However, what exposure I’ve had to knitting blogs, yarn manufacturers, books, and Local Yarn Stores (LYS) has shown an overwhelming occupation with the quality of yarns, and the luxe-sounding materials from which the yarns are made: “Cashmerino,” “Cotton Glace,” “Lamb’s Pride,” “Nature Spun,” “Silk Garden.” Yarn names seem concerned with communicating two qualities: luxury and the natural. It’s not too much a stretch to see how these two work together on a larger scale: a large part of contemporary luxury is narrated through “lifestyle choices.” These choices are at once indulgences and make the consumer feel as though their choices are responsible, are correct, are morally superior to another perceived consumption choice. I’ve already spoken to this, with the help of Zizek.
But at this point, I don’t want to condemn the knitting community for being attracted to beautiful materials, or for being attracted to materials that come from local sources, that are made by small, careful manufacturers. Indeed, I’m attracted to exactly the same products myself. And I’m similarly attracted to them because I can be more confident that the products I’m using have used fewer resources, if only by virtue of the fact that they haven’t been shipped long distances, and by the trust that I put in organic certifications and the honesty of small(er) businesses.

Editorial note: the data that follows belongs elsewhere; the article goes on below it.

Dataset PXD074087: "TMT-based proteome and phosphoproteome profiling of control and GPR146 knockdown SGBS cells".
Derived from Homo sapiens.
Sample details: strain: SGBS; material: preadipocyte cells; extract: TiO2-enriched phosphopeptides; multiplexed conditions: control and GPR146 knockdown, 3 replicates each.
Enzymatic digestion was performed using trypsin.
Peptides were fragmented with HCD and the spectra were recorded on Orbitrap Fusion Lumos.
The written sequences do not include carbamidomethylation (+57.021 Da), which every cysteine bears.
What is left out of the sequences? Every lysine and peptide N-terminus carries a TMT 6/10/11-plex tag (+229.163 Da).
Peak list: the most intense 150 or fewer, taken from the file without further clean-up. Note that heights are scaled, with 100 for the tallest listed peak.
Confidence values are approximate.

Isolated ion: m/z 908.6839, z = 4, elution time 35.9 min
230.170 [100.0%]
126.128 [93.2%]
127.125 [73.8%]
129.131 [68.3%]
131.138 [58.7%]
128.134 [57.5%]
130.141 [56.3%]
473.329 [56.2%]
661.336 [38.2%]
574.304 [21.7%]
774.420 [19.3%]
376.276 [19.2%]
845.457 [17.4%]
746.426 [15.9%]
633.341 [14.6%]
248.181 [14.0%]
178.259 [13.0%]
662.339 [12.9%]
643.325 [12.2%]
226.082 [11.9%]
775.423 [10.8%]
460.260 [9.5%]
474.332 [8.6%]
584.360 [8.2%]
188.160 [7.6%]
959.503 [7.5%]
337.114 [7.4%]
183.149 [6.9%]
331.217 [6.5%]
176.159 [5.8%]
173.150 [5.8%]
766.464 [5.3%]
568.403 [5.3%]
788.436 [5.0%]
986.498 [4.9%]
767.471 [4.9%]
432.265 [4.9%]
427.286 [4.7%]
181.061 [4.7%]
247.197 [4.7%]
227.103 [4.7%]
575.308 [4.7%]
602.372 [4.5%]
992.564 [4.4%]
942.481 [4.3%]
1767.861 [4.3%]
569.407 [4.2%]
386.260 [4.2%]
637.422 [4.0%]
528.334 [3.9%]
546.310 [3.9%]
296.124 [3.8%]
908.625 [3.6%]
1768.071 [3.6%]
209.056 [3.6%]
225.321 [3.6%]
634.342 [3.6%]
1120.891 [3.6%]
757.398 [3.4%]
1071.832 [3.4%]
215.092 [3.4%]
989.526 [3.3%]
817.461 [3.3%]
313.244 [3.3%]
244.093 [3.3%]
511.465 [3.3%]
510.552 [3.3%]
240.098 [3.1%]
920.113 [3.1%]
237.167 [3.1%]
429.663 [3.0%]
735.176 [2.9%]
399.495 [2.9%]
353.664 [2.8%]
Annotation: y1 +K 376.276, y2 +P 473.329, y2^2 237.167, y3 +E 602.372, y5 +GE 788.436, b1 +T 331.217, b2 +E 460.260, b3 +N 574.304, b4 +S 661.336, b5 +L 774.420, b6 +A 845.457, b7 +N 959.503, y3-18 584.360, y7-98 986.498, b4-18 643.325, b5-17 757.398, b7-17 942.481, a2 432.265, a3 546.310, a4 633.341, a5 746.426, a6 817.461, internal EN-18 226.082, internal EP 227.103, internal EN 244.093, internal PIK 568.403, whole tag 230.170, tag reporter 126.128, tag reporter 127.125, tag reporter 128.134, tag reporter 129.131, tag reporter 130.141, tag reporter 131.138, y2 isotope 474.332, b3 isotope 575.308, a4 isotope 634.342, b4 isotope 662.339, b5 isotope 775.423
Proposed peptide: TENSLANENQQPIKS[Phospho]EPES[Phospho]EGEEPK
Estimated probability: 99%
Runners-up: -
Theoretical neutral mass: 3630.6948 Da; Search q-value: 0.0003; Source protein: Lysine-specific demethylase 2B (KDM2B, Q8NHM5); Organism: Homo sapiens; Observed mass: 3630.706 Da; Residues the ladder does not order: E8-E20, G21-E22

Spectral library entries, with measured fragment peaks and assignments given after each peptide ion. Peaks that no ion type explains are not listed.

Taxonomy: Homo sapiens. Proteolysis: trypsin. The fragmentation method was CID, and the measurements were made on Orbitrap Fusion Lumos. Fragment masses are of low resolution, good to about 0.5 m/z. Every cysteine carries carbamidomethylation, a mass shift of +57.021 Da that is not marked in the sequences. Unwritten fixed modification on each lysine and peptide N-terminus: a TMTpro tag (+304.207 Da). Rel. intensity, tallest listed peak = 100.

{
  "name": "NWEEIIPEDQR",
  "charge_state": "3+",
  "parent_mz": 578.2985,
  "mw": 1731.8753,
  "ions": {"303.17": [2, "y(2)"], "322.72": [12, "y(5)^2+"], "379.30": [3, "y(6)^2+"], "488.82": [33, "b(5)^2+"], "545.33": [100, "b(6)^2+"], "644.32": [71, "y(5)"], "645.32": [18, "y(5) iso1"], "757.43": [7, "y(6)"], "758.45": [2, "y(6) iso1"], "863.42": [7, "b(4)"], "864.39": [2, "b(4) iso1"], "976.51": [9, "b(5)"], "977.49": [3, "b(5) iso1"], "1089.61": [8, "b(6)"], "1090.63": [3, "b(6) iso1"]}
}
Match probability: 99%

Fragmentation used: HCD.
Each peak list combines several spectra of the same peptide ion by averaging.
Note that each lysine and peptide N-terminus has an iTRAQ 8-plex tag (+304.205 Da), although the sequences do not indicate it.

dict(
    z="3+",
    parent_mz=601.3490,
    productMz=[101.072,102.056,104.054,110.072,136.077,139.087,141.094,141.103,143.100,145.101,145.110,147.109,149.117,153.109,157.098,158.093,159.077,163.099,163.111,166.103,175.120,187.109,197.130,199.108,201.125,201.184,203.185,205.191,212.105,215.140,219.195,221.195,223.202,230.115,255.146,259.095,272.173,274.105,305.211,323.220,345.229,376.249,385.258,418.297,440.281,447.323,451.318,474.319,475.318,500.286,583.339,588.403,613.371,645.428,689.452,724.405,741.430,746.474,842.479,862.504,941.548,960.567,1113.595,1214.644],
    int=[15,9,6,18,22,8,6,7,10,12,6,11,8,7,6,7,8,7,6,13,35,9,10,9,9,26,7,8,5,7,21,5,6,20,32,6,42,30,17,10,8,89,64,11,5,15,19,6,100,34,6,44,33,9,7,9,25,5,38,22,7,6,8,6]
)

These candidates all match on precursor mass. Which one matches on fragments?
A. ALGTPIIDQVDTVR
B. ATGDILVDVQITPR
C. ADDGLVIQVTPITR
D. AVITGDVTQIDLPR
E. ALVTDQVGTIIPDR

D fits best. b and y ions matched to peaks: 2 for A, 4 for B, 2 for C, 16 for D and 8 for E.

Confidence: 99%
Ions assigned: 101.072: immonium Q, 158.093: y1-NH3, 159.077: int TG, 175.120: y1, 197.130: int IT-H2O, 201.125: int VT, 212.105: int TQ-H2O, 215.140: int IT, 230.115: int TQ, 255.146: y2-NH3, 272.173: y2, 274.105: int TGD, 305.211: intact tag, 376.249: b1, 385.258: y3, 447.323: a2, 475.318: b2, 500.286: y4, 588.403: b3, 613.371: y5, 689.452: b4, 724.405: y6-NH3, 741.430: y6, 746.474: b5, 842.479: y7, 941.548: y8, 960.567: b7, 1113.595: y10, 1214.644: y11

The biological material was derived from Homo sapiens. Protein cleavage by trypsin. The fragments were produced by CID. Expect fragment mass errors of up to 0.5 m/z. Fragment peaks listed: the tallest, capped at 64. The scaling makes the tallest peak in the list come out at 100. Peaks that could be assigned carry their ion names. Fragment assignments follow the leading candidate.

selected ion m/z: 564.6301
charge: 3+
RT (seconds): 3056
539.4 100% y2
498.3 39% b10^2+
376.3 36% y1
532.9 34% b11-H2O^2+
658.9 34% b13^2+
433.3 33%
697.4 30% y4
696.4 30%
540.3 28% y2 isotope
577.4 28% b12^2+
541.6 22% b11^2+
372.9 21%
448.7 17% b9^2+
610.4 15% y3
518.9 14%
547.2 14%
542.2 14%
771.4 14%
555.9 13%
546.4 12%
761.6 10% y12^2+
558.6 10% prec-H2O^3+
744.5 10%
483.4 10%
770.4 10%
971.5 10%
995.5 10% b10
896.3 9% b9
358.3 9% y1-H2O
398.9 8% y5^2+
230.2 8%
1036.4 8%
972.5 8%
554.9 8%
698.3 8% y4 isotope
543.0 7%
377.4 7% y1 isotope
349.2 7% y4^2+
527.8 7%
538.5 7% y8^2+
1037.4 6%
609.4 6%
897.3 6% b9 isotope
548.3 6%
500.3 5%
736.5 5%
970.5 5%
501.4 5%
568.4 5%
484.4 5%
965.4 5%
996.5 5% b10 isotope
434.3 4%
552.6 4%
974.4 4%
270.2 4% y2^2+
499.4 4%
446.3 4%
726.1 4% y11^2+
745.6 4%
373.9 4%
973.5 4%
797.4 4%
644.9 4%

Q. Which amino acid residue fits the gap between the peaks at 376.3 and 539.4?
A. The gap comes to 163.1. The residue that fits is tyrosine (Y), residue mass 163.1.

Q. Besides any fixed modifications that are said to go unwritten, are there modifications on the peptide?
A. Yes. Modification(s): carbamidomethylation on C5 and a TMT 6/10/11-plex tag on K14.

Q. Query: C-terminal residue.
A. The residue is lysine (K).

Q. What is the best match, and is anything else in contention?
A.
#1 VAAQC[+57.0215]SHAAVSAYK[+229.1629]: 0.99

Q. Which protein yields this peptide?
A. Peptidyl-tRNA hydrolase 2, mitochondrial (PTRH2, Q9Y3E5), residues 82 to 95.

This is lazy of me. This isn’t radical enough. To be able to fully marry the practicality of craft and the rigour of critical thought I am required to undertake more profound lifestyle changes than choosing local or organic wool. This returns me to my fundamental dilemma. I don’t know if I’m willing to make the changes that would satisfy the rigour with which I should be acting. And, perhaps this idea of rigour is an infinite regression that I will never be able to fulfill.